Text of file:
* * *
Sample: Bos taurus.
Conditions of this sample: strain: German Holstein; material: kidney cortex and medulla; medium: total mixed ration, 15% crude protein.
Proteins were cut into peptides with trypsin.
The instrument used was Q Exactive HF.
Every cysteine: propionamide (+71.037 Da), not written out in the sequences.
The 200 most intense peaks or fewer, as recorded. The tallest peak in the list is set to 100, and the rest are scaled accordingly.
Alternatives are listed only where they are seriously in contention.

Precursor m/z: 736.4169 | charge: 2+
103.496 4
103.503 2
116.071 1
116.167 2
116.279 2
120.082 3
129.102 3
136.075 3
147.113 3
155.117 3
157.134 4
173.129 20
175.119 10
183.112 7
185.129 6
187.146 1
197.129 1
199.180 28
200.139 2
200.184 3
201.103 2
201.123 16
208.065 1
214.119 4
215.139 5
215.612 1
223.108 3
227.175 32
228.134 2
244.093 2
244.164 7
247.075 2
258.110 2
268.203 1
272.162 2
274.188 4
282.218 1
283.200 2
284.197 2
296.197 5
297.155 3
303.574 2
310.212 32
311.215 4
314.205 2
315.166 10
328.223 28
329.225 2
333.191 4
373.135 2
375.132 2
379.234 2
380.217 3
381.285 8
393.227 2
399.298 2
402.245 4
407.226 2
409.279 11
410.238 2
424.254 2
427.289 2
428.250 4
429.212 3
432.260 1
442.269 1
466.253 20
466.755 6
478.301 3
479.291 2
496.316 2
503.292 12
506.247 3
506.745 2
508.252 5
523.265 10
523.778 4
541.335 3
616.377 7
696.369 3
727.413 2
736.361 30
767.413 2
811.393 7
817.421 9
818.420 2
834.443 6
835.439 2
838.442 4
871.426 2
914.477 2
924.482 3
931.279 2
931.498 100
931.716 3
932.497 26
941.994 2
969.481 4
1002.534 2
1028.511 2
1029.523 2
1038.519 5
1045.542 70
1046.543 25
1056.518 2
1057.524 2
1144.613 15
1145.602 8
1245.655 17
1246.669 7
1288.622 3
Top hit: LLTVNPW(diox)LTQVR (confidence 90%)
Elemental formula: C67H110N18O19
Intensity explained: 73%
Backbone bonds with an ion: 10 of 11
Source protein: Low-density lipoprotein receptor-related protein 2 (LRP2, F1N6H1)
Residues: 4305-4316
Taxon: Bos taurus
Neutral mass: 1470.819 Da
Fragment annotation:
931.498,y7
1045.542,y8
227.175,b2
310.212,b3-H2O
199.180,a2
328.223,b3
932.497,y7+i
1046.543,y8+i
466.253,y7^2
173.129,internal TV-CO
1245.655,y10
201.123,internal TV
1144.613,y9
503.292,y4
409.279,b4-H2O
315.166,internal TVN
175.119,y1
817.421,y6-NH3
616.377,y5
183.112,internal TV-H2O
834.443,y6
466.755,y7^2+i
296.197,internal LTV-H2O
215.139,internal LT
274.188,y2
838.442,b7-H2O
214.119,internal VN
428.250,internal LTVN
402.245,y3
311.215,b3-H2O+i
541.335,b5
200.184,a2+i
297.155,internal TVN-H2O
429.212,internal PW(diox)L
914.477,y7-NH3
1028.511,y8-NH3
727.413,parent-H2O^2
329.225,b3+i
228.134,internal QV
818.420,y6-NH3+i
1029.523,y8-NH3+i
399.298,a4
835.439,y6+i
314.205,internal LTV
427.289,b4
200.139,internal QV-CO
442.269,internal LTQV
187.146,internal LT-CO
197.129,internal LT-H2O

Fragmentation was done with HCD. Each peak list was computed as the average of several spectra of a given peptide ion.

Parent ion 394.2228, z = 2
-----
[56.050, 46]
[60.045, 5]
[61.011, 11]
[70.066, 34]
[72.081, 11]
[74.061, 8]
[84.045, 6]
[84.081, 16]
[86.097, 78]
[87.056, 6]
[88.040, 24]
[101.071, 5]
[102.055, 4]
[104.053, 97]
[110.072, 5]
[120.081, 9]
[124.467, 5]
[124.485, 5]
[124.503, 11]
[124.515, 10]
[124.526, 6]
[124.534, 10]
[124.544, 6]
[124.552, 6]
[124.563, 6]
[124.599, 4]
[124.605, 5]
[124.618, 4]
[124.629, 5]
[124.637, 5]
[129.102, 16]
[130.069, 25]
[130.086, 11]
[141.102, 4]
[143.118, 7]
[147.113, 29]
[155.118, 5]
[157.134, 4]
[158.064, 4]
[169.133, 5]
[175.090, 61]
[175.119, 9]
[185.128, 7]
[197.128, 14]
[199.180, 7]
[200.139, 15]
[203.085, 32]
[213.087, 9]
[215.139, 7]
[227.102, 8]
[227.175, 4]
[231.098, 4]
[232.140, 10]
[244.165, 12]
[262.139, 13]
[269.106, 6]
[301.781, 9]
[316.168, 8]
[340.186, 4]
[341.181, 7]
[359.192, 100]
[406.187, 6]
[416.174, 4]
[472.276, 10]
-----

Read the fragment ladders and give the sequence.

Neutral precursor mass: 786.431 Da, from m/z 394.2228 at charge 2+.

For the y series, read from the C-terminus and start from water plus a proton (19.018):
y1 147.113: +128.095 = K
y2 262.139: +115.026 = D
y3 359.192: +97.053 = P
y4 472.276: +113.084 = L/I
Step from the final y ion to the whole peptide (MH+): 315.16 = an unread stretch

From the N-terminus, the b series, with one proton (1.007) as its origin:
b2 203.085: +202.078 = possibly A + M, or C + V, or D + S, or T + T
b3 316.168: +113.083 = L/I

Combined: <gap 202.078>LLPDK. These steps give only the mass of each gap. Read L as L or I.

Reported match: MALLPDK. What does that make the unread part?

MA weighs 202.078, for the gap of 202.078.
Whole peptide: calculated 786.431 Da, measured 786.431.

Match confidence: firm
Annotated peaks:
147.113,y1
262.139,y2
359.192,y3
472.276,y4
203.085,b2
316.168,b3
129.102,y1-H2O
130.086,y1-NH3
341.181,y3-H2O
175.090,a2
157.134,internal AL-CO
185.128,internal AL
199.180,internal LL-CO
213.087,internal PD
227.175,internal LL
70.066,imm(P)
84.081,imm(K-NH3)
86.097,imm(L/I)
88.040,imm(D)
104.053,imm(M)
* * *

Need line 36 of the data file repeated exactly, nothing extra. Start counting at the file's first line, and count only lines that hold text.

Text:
227.175 32